The Chancellor George Osborne gave an interview to Sarah Montague live on Radio Four's Today programme this morning. You can listen again here. During that interview he strongly suggested that the BBC's approach to reporting the economy was relentlessly to focus on the bad news and the most gloomy statistics.
Ordinarily, we're pretty used to these sorts of claims, part of the political rough and tumble. We regularly receive calls from both Mr Osborne's team and the opposition very keen that we more heavily report this or that statistic, or de-emphasise a particular figure that is less helpful to their stance.
However, Mr Osborne was public in his criticism of how we are doing and chose to give three concrete examples of where he thought we had gone wrong. We feel it merits a response.
1) Mr Osborne claimed that comments made recently by the OECD's chief economist Pier Carlo Padoan, which seemed to suggest the UK might have to change its deficit reduction strategy if growth stayed weak, had been over-interpreted by the BBC.
In actual fact, it was our judgement that these comments had indeed been over-interpreted elsewhere in the media and we made a conscious decision, after an early report, not to report the comments prominently on any of our outlets throughout the day and that evening.
You can read our online piece on the story here and see if you agree it has over-interpreted Mr Padoan's comments as the chancellor asserted.
2) Secondly, Mr Osborne claimed that, after listening to BBC output for the last year, he had yet to hear a single item that large numbers of jobs had been created.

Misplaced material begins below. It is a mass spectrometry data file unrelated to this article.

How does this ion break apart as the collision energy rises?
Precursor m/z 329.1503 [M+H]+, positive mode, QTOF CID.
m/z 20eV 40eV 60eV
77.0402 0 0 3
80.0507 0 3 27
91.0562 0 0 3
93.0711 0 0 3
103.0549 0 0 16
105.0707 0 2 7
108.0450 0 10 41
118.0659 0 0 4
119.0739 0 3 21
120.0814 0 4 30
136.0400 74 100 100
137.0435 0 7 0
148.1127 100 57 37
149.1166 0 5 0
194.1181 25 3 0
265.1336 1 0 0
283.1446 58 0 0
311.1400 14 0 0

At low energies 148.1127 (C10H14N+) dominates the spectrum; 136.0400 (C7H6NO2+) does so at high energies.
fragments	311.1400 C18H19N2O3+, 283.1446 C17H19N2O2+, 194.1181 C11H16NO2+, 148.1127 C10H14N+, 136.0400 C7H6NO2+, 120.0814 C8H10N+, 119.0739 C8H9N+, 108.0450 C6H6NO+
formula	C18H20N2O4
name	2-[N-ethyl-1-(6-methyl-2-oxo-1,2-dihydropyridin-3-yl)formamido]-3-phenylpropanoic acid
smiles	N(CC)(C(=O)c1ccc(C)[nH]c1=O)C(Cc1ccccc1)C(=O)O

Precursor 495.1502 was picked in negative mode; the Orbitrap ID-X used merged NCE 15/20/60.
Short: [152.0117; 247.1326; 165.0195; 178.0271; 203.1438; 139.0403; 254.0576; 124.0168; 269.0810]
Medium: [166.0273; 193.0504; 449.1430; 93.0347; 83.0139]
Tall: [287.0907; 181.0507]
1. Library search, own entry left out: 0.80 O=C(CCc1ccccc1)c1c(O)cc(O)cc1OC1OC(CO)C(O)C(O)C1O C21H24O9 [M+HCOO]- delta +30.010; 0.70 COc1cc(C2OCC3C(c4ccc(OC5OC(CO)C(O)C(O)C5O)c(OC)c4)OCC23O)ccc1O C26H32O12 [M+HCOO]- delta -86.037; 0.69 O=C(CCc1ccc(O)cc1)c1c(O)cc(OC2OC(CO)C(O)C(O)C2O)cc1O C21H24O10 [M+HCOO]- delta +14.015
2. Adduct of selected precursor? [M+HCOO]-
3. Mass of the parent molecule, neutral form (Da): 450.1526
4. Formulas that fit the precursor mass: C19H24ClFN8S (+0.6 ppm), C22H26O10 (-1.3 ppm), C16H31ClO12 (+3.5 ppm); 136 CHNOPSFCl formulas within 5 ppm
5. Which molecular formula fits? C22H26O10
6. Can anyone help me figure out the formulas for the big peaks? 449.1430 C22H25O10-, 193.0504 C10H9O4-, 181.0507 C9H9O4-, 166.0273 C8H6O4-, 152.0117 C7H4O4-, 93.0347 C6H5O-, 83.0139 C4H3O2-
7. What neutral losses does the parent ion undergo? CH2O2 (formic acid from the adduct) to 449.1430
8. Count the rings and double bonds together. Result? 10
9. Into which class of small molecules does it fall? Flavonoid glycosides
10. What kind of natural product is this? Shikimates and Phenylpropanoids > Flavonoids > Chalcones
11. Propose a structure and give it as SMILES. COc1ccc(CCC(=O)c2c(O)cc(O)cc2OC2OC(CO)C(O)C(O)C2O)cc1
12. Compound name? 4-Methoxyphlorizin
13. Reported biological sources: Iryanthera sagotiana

In fact, had the chancellor been listening carefully to Today just an hour earlier (he seemed to suggest he had been but may have missed it) he would have heard our economics editor Stephanie Flanders say clearly that over the last year employment has been very strong and that private employment was especially strong.
Viewers of our main Six and Ten O'Clock News bulletins will know that virtually every single time we report unemployment figures we also give the employment figure for fairness and balance.
3) Finally, the chancellor observed that we only report manufacturing surveys which are disappointing and gave the example of a disappointing Markit survey last week and today's more positive Engineering Employers Federation survey.
In reality, we gave very little coverage last week to a set of three Markit surveys, including one showing the manufacturing sector grew at its weakest pace in almost two years in May. On the other hand we have indeed covered the EEF survey today. There are a large number of market surveys and data each day and we attempt to make the best judgement we can about the editorial strength of the story.
At this point I should say we don't always get it right. Sometimes we may over-emphasise or under-emphasise something. That always ensures a lively and valuable editorial discussion in the newsroom. Very occasionally we may miss something interesting completely, though we'll try to catch up as soon as we realise.
While we understand the political context around all our business and economics reporting, our sole purpose is to report and put context around the data for the benefit of all our audiences, reflecting that there are differing points of view and analysis which may occasionally make uncomfortable reading from both sides of the political divide.
Jeremy Hillman is editor of the BBC News business and economics unit.